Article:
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- The Marquis of Lossie - 4/95 -

husband's dignity, still more jealous of her own.

"The verra image o' the auld markis!" she said to herself; for in the recesses of her bosom she spoke the Scotch she scorned to utter aloud; "and sits jist like himsel', wi' a wee stoop i' the saiddle, and ilka noo an' than a swing o' his haill boady back, as gien some thoucht had set him straught.--Gien the fractious brute wad but brak a bane or twa o' him!" she went on in growing anger. "The impidence o' the fallow! He has his leave: what for disna he tak' it an' gang? But oot o' this gang he sail. To ca' a man like mine a heepocreet 'cause he wadna procleem till a haul market ilka secret fau't o' the horse he had to sell! Haith, he cam' upo' the wrang side o' the sheet to play the lord and maister here! and that I can tell him!"

The mare was fresh, and the roads through the policy hard both by nature and by frost, so that he could not let her go, and had enough to do with her. He turned, therefore, towards the sea gate, and soon reached the shore. There, westward of the Seaton, where the fisher folk lived, the sand lay smooth, flat, and wet along the edge of the receding tide: he gave Kelpie the rein, and she sprang into a wild gallop, every now and then flinging her heels as high as her rider's head. But finding, as they approached the stony part from which rose the great rock called the Bored Craig, that he could not pull her up in time, he turned her head towards the long dune of sand which, a little beyond the tide, ran parallel with the shore. It was dry and loose, and the ascent steep. Kelpie's hoofs sank at every step, and when she reached the top, with wide spread struggling haunches, and "nostrils like pits full of blood to the brim," he had her in hand. She stood panting, yet pawing and dancing, and making the sand fly in all directions.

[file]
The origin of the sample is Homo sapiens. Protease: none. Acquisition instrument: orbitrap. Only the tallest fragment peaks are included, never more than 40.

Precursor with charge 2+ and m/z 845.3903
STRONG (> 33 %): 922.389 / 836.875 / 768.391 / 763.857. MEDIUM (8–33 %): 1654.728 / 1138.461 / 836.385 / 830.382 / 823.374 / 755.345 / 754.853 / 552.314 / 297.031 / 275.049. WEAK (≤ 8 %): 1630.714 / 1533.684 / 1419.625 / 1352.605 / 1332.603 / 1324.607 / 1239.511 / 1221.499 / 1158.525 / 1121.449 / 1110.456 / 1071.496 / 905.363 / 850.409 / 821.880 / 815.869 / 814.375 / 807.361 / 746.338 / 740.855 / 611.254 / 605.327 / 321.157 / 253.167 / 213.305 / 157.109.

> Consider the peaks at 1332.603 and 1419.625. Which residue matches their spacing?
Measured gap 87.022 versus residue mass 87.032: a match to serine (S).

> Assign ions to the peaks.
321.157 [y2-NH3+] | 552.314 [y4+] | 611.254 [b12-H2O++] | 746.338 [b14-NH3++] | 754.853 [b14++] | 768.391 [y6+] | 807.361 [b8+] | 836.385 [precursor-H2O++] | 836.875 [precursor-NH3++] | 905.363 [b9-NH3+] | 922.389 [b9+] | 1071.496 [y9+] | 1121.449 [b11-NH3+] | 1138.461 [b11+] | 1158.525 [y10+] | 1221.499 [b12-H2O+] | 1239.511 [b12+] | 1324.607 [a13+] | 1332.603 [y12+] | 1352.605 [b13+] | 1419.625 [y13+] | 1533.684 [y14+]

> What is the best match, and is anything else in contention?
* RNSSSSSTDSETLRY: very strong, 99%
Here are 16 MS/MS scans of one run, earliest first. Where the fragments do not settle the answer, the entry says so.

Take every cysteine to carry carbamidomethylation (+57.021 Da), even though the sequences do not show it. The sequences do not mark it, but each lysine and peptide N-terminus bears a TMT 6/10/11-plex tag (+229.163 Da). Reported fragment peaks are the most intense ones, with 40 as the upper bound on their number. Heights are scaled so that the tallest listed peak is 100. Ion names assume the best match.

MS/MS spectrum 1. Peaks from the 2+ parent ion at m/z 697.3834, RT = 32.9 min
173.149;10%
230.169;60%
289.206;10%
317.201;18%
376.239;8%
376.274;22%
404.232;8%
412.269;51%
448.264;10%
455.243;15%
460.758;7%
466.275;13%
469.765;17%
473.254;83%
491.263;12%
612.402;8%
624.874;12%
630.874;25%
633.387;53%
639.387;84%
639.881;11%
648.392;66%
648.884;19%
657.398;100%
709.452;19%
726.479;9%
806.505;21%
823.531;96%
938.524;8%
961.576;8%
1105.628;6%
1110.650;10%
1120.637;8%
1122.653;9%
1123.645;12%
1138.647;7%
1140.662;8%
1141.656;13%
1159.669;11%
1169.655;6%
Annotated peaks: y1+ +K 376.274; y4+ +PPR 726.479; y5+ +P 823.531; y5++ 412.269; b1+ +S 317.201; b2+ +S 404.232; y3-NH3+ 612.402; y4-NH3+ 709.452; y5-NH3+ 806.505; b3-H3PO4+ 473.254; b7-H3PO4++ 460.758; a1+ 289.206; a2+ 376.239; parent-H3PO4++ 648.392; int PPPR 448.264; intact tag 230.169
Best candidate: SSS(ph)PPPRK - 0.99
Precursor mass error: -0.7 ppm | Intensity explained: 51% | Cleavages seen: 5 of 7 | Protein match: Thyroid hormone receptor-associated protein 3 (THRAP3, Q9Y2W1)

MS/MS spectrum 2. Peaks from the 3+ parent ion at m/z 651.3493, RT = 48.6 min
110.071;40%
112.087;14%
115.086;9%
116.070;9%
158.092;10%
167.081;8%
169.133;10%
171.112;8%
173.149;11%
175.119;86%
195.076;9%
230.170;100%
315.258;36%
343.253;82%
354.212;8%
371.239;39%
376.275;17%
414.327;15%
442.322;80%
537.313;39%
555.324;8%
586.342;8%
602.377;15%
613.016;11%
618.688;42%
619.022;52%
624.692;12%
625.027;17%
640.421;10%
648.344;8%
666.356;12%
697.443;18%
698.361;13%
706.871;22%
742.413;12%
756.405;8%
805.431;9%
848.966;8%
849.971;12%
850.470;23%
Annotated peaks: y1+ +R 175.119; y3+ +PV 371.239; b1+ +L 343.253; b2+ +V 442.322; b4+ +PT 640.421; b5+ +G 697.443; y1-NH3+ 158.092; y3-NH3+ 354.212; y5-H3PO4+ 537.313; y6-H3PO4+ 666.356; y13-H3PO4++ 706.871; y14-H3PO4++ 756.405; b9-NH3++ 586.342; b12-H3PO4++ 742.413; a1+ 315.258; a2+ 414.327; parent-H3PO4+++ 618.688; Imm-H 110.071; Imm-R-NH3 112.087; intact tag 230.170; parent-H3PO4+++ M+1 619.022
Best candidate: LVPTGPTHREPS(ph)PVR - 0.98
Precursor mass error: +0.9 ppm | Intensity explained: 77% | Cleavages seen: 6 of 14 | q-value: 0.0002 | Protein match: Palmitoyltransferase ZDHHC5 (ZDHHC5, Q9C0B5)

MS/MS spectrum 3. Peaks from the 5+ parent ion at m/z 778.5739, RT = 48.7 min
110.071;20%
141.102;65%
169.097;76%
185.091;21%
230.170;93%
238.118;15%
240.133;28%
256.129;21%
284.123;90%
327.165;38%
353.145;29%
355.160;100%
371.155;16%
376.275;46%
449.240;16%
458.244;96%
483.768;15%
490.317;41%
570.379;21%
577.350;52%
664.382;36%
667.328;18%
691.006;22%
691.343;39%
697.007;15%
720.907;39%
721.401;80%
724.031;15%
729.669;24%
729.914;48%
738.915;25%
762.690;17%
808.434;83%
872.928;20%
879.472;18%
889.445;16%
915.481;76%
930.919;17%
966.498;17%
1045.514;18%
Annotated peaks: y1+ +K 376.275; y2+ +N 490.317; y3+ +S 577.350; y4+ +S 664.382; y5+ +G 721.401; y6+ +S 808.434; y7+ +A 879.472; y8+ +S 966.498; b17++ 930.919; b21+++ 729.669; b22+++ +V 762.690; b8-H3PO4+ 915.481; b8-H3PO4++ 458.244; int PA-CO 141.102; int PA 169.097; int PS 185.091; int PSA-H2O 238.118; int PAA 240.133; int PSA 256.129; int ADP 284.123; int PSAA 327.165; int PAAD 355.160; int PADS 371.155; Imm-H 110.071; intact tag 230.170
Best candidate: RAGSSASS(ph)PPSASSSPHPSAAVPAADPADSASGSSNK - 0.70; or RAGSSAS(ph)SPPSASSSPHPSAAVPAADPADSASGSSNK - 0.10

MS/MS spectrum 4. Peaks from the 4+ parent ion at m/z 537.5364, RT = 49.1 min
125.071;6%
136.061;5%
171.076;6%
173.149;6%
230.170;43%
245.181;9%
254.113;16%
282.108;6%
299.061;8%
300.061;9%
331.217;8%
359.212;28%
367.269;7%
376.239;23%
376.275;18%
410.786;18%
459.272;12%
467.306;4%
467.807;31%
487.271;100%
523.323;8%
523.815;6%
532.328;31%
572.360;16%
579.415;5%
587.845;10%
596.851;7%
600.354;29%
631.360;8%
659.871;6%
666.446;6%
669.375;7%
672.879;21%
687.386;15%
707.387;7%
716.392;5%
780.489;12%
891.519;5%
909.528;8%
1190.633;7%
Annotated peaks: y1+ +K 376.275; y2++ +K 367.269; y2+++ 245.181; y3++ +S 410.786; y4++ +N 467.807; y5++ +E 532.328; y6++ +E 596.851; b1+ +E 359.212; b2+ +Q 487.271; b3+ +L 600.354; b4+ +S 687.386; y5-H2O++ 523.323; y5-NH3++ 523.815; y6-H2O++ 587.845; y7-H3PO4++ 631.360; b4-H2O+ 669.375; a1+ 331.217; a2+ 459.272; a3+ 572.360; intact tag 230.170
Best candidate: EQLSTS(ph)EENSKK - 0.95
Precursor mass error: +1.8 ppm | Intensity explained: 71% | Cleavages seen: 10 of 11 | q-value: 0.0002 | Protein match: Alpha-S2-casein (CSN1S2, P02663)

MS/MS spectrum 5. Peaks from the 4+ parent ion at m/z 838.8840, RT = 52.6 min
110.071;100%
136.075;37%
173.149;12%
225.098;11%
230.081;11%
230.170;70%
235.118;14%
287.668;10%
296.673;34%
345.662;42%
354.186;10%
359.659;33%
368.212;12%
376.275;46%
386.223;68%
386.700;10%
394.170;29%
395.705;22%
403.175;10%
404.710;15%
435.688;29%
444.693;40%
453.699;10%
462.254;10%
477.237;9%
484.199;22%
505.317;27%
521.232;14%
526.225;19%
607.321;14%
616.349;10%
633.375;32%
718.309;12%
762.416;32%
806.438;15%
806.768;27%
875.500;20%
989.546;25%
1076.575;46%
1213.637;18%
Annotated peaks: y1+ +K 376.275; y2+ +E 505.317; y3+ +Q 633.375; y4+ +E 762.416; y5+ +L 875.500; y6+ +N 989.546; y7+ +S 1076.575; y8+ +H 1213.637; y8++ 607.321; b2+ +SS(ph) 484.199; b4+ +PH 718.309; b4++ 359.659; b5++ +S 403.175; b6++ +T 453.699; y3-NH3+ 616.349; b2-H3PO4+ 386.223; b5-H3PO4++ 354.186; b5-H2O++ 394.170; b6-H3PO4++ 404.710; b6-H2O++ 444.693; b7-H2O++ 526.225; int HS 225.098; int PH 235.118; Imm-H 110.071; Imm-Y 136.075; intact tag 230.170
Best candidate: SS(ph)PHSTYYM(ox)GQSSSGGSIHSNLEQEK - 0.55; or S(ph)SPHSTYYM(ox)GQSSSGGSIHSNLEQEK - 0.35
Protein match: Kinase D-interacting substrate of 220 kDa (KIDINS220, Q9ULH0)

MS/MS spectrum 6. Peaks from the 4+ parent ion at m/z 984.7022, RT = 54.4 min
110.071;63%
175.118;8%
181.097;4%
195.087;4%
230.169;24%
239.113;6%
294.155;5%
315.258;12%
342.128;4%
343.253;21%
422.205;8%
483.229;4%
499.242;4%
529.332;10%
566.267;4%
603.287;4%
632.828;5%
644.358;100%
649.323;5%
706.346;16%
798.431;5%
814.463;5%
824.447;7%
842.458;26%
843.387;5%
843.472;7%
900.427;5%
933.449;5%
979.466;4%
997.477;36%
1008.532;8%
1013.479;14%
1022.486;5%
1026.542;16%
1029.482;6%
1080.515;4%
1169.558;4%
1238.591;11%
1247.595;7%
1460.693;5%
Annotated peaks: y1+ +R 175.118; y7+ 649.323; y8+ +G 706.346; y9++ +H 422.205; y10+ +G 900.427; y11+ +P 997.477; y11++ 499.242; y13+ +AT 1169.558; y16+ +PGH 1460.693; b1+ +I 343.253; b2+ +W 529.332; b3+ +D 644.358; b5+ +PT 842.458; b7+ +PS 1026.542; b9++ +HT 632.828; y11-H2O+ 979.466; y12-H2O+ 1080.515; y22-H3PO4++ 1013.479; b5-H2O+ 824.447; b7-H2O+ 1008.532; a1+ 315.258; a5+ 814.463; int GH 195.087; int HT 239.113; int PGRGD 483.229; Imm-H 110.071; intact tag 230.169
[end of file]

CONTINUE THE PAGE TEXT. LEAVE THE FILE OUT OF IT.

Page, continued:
Suddenly a woman with a child in her arms rose, as it seemed to Malcolm, under Kelpie's very head. She wheeled and reared, and, in wrath or in terror, strained every nerve to unseat her rider, while, whether from faith or despair, the woman stood still as a statue, staring at the struggle.

"Haud awa' a bit, Lizzy," cried Malcolm. "She's a mad brute, an' I mayna be able to haud her. Ye ha'e the bairnie, ye see!"

She was a young woman, with a sad white face. To what Malcolm said she paid no heed, but stood with her child in her arms and gazed at Kelpie as she went on plunging and kicking about on the top of the dune.